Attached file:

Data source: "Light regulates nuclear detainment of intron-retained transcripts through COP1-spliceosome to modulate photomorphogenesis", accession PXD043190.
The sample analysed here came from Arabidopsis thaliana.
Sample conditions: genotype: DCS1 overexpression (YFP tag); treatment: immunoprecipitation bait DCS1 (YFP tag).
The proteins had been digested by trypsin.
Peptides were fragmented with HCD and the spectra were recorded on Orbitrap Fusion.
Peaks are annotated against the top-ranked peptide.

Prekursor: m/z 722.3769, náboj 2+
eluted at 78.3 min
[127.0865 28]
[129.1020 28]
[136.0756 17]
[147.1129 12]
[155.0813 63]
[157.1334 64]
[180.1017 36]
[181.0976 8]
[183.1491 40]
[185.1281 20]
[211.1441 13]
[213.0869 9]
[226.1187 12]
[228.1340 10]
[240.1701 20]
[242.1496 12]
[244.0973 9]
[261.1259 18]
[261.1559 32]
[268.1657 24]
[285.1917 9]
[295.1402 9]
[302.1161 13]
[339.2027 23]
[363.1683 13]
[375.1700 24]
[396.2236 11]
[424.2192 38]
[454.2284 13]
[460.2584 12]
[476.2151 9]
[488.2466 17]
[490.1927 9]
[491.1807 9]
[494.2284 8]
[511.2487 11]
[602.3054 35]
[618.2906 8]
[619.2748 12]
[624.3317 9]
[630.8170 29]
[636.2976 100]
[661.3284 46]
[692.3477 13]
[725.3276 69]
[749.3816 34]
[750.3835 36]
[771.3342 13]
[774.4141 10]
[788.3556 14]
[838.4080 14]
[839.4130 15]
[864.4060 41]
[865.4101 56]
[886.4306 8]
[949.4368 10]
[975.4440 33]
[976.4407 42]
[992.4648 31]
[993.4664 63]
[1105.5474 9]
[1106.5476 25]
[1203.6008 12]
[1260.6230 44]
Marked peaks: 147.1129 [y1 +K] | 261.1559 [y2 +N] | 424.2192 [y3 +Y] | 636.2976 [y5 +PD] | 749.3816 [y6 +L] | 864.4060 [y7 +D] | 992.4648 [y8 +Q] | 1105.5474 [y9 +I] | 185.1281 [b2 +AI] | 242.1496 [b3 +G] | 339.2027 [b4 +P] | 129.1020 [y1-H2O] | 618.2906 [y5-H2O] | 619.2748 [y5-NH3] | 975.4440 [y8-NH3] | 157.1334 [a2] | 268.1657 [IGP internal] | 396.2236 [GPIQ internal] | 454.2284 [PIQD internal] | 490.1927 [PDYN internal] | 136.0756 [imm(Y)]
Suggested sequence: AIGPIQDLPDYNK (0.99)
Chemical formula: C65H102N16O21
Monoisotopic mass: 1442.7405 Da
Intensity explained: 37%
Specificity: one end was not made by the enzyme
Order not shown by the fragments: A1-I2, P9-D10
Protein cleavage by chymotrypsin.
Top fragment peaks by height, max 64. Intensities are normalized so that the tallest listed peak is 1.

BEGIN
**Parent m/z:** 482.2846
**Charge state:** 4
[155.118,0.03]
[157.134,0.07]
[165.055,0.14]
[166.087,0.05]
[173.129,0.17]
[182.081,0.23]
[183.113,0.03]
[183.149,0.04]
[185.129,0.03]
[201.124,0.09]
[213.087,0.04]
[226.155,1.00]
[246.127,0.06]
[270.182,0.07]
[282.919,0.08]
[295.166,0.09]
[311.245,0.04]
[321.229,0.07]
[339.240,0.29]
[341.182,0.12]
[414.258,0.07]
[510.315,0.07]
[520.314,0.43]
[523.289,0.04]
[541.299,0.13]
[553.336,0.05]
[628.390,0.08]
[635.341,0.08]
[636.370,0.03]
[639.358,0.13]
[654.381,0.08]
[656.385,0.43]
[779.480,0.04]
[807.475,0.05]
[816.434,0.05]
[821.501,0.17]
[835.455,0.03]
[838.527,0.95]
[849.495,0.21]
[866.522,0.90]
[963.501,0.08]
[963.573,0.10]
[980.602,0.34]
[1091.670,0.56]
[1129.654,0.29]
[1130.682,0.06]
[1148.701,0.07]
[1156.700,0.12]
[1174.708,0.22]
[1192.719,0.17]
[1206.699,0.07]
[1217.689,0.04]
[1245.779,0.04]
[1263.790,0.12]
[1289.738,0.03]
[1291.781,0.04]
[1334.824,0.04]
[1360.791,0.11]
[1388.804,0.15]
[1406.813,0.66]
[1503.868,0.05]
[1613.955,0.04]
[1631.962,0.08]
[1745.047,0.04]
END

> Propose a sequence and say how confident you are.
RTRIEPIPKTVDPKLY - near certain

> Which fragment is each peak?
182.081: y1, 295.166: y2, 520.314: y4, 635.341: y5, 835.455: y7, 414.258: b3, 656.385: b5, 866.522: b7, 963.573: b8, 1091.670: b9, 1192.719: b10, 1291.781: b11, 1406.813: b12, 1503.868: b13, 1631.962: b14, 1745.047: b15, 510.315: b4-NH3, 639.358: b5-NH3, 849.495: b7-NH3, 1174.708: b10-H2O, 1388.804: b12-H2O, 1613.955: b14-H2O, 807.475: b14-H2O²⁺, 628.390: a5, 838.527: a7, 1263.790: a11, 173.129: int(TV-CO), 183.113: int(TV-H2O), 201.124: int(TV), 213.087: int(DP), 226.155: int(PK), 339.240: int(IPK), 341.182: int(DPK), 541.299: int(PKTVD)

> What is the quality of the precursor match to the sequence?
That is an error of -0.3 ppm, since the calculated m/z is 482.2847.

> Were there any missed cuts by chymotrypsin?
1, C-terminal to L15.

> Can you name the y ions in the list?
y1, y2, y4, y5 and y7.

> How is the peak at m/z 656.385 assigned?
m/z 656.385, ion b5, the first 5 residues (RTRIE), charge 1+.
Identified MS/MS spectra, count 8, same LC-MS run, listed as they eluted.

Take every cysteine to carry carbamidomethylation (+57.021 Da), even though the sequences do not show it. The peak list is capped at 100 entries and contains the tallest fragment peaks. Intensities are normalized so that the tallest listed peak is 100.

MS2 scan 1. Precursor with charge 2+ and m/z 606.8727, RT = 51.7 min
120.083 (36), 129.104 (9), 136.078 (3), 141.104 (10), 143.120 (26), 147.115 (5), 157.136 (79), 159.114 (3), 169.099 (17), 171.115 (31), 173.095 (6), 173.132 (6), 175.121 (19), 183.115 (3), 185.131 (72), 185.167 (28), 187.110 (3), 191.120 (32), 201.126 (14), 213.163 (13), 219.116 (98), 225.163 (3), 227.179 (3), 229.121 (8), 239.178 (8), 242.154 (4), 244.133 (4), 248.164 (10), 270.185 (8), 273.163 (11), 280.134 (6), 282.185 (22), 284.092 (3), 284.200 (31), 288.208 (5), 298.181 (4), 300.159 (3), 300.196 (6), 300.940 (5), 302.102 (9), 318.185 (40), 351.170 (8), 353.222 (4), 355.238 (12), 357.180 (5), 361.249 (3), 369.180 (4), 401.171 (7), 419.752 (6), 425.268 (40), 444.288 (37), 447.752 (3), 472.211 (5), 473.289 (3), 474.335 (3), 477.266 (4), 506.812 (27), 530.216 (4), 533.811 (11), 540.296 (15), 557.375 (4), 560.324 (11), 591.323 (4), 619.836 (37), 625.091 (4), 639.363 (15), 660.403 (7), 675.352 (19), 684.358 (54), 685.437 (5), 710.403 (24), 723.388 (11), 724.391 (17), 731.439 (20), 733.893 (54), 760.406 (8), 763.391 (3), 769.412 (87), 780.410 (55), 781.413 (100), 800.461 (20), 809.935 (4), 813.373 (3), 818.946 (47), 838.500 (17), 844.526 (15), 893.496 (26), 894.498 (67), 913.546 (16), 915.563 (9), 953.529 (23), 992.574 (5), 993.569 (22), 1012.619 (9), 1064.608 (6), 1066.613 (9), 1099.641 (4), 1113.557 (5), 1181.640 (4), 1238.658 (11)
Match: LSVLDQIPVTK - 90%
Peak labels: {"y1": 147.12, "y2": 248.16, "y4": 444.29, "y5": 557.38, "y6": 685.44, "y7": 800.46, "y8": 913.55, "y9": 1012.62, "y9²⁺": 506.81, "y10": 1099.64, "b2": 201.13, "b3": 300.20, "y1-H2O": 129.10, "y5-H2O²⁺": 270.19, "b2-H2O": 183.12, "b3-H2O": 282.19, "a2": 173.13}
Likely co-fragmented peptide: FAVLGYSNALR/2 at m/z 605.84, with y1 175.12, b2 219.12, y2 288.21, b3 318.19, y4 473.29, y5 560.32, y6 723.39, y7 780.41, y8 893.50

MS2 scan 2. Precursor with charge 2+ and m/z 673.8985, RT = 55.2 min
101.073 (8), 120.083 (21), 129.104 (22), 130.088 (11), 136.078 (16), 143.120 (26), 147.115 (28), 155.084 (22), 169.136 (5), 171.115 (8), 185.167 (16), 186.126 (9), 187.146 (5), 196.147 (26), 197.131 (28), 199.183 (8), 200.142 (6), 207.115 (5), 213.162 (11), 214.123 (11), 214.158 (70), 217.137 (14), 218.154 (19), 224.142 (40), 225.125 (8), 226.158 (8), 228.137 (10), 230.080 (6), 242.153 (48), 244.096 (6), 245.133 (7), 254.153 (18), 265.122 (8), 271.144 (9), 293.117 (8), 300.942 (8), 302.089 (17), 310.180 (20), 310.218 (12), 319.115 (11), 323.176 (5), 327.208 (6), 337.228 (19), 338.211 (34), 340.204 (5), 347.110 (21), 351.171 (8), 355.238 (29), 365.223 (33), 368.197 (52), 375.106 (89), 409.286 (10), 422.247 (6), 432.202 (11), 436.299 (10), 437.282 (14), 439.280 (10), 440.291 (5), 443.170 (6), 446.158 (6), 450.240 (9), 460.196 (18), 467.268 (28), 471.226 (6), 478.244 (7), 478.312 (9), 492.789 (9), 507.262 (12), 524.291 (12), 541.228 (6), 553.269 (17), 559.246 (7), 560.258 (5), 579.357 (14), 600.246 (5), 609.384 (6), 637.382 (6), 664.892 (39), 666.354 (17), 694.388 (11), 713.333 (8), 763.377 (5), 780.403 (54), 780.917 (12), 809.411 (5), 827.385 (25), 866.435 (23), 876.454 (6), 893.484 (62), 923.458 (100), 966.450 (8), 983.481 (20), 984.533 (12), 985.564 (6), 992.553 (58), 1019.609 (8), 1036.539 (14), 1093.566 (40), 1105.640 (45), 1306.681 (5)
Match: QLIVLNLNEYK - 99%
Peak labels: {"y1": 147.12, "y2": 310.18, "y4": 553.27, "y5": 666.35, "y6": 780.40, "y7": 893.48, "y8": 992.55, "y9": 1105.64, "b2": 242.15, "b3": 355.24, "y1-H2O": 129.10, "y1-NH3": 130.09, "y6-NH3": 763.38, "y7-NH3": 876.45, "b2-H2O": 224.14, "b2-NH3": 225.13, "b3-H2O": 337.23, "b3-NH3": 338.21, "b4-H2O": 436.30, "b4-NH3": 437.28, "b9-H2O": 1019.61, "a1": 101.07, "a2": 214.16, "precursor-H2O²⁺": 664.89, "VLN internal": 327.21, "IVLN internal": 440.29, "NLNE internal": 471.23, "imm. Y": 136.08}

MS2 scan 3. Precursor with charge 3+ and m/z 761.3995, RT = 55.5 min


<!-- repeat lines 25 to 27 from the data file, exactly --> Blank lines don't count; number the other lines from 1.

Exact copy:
[244.0973 9]
[261.1259 18]
[261.1559 32]